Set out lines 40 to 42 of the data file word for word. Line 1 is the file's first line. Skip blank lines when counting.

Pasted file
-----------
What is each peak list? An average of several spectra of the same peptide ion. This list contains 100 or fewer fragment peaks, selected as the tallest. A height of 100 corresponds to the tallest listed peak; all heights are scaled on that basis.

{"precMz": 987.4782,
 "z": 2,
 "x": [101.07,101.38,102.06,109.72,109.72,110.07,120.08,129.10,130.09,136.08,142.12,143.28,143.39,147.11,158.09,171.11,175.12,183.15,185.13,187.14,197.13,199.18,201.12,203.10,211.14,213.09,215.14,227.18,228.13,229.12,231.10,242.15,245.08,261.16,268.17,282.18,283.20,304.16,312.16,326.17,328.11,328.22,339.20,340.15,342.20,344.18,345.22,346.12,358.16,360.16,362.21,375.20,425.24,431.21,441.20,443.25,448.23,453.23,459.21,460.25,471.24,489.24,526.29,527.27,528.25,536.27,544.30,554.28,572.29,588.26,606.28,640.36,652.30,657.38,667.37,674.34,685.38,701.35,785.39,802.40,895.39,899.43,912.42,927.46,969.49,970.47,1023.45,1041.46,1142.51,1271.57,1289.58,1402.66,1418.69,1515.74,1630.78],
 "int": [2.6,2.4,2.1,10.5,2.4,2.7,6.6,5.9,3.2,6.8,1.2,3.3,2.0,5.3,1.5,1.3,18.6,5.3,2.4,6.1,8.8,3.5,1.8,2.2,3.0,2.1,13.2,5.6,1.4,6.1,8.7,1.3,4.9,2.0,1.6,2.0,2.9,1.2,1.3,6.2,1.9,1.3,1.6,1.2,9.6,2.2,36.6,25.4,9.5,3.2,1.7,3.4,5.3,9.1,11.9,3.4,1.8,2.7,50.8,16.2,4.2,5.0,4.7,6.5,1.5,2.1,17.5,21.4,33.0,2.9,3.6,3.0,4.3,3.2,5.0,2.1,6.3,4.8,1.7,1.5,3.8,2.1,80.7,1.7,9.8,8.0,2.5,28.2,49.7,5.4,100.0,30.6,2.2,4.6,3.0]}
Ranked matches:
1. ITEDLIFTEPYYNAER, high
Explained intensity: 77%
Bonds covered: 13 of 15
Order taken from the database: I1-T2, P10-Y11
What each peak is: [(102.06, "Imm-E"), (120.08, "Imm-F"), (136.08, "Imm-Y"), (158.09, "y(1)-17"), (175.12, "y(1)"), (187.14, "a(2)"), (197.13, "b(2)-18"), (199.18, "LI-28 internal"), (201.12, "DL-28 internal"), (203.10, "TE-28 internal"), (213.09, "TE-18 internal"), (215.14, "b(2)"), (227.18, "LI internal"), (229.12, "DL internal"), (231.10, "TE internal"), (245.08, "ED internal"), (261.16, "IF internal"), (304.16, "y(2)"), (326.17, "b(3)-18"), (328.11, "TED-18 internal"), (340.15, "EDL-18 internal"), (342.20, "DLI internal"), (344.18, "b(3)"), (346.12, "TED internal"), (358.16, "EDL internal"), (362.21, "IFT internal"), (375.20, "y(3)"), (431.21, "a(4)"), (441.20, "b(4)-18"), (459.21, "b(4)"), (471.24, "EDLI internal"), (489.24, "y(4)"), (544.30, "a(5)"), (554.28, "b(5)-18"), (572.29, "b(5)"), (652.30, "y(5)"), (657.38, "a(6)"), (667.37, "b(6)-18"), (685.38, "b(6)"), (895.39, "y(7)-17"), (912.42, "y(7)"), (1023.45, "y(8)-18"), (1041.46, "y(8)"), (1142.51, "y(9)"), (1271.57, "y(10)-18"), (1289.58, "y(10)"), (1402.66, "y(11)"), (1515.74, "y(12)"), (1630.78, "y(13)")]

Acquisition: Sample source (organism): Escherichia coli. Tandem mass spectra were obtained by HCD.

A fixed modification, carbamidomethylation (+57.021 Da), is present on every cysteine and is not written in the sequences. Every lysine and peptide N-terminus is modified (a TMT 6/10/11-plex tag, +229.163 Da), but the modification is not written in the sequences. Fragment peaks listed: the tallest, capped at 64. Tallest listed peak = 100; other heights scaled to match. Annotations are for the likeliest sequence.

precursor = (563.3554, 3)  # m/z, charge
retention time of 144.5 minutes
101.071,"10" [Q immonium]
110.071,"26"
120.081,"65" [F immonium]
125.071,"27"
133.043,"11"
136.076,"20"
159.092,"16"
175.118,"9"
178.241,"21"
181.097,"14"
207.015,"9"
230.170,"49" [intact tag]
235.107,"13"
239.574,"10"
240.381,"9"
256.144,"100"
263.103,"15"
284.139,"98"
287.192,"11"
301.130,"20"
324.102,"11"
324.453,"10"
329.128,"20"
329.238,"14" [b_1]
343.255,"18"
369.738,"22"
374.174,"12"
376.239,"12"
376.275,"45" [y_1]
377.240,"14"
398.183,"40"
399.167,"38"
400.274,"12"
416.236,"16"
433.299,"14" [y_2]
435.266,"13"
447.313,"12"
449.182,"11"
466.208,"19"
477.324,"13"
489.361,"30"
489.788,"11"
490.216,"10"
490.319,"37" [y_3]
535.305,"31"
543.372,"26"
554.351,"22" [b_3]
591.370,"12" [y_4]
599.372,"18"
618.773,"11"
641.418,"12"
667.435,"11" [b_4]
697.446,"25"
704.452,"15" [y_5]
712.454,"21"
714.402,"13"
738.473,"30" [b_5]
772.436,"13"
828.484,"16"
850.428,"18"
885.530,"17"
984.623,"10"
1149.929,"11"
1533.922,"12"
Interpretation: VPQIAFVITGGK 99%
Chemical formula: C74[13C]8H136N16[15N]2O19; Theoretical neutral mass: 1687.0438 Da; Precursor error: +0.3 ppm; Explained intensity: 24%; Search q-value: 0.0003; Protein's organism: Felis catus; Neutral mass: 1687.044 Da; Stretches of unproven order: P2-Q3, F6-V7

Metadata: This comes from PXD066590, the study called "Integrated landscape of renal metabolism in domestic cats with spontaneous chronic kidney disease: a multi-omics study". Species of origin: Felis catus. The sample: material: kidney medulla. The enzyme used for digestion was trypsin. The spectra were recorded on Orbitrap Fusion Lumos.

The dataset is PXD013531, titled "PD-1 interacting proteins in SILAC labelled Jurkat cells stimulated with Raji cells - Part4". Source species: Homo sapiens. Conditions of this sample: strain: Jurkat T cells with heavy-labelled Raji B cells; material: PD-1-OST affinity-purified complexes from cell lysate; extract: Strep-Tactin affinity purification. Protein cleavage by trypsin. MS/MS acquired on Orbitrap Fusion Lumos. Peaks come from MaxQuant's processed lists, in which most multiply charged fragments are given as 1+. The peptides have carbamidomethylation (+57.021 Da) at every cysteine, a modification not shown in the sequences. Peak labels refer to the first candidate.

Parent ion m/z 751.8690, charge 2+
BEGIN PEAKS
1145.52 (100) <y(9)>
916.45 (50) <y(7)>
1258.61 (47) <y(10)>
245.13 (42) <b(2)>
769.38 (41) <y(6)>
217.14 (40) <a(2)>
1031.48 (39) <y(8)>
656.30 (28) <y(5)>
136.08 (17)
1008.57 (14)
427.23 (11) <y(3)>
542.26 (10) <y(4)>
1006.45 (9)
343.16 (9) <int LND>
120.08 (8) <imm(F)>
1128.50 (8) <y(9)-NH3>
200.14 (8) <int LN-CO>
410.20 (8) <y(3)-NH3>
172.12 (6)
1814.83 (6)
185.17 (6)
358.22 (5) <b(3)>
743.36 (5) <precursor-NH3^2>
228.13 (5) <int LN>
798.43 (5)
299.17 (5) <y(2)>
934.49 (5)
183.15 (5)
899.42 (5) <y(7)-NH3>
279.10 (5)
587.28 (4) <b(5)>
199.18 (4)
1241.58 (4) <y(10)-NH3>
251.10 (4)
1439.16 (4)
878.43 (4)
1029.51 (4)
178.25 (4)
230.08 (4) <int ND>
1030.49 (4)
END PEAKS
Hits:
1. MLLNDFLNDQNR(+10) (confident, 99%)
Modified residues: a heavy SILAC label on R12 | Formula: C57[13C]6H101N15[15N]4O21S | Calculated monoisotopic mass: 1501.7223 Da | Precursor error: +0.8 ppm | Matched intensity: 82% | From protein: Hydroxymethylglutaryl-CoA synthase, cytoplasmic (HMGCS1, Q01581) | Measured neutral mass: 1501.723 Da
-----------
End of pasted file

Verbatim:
343.255,"18"
369.738,"22"
374.174,"12"